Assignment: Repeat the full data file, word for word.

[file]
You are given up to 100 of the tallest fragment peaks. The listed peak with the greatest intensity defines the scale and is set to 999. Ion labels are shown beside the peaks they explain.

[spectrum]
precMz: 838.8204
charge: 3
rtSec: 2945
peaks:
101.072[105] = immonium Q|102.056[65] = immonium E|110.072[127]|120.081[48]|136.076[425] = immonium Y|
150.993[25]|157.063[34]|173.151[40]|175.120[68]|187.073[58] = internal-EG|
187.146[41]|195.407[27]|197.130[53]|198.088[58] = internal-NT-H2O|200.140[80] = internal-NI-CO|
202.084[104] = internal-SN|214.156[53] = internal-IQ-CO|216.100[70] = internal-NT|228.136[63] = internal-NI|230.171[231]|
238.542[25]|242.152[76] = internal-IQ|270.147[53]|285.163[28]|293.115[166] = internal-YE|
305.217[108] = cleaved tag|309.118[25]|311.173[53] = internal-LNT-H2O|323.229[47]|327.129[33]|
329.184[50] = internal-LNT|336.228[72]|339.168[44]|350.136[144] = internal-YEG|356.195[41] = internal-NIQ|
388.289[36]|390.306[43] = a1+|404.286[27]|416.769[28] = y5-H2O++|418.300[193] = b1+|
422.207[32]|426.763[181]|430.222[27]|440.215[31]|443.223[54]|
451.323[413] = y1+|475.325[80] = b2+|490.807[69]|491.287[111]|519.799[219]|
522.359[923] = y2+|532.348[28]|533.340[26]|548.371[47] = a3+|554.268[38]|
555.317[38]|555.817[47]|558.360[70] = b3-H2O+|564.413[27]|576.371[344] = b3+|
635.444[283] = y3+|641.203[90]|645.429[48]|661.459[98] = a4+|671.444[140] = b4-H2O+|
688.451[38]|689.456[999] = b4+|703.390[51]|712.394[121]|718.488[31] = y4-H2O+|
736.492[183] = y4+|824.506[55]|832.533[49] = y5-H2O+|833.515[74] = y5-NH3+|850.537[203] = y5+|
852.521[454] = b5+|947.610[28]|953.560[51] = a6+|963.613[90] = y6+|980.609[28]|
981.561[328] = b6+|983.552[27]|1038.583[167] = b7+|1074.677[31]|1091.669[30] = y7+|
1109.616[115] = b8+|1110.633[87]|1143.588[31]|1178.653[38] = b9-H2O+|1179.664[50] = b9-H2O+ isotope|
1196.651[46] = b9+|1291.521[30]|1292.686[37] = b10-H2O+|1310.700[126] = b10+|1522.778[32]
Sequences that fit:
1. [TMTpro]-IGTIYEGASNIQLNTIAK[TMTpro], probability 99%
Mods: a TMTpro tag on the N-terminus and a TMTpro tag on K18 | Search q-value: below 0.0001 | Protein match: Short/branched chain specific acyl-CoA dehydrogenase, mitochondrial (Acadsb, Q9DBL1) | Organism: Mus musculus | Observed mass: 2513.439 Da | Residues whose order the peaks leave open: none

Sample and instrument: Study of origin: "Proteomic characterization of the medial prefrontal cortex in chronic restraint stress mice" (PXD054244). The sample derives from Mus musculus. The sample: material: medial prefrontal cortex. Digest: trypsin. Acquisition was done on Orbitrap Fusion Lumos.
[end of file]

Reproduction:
You are given up to 100 of the tallest fragment peaks. The listed peak with the greatest intensity defines the scale and is set to 999. Ion labels are shown beside the peaks they explain.

[spectrum]
precMz: 838.8204
charge: 3
rtSec: 2945
peaks:
101.072[105] = immonium Q|102.056[65] = immonium E|110.072[127]|120.081[48]|136.076[425] = immonium Y|
150.993[25]|157.063[34]|173.151[40]|175.120[68]|187.073[58] = internal-EG|
187.146[41]|195.407[27]|197.130[53]|198.088[58] = internal-NT-H2O|200.140[80] = internal-NI-CO|
202.084[104] = internal-SN|214.156[53] = internal-IQ-CO|216.100[70] = internal-NT|228.136[63] = internal-NI|230.171[231]|
238.542[25]|242.152[76] = internal-IQ|270.147[53]|285.163[28]|293.115[166] = internal-YE|
305.217[108] = cleaved tag|309.118[25]|311.173[53] = internal-LNT-H2O|323.229[47]|327.129[33]|
329.184[50] = internal-LNT|336.228[72]|339.168[44]|350.136[144] = internal-YEG|356.195[41] = internal-NIQ|
388.289[36]|390.306[43] = a1+|404.286[27]|416.769[28] = y5-H2O++|418.300[193] = b1+|
422.207[32]|426.763[181]|430.222[27]|440.215[31]|443.223[54]|
451.323[413] = y1+|475.325[80] = b2+|490.807[69]|491.287[111]|519.799[219]|
522.359[923] = y2+|532.348[28]|533.340[26]|548.371[47] = a3+|554.268[38]|
555.317[38]|555.817[47]|558.360[70] = b3-H2O+|564.413[27]|576.371[344] = b3+|
635.444[283] = y3+|641.203[90]|645.429[48]|661.459[98] = a4+|671.444[140] = b4-H2O+|
688.451[38]|689.456[999] = b4+|703.390[51]|712.394[121]|718.488[31] = y4-H2O+|
736.492[183] = y4+|824.506[55]|832.533[49] = y5-H2O+|833.515[74] = y5-NH3+|850.537[203] = y5+|
852.521[454] = b5+|947.610[28]|953.560[51] = a6+|963.613[90] = y6+|980.609[28]|
981.561[328] = b6+|983.552[27]|1038.583[167] = b7+|1074.677[31]|1091.669[30] = y7+|
1109.616[115] = b8+|1110.633[87]|1143.588[31]|1178.653[38] = b9-H2O+|1179.664[50] = b9-H2O+ isotope|
1196.651[46] = b9+|1291.521[30]|1292.686[37] = b10-H2O+|1310.700[126] = b10+|1522.778[32]
Sequences that fit:
1. [TMTpro]-IGTIYEGASNIQLNTIAK[TMTpro], probability 99%
Mods: a TMTpro tag on the N-terminus and a TMTpro tag on K18 | Search q-value: below 0.0001 | Protein match: Short/branched chain specific acyl-CoA dehydrogenase, mitochondrial (Acadsb, Q9DBL1) | Organism: Mus musculus | Observed mass: 2513.439 Da | Residues whose order the peaks leave open: none

Sample and instrument: Study of origin: "Proteomic characterization of the medial prefrontal cortex in chronic restraint stress mice" (PXD054244). The sample derives from Mus musculus. The sample: material: medial prefrontal cortex. Digest: trypsin. Acquisition was done on Orbitrap Fusion Lumos.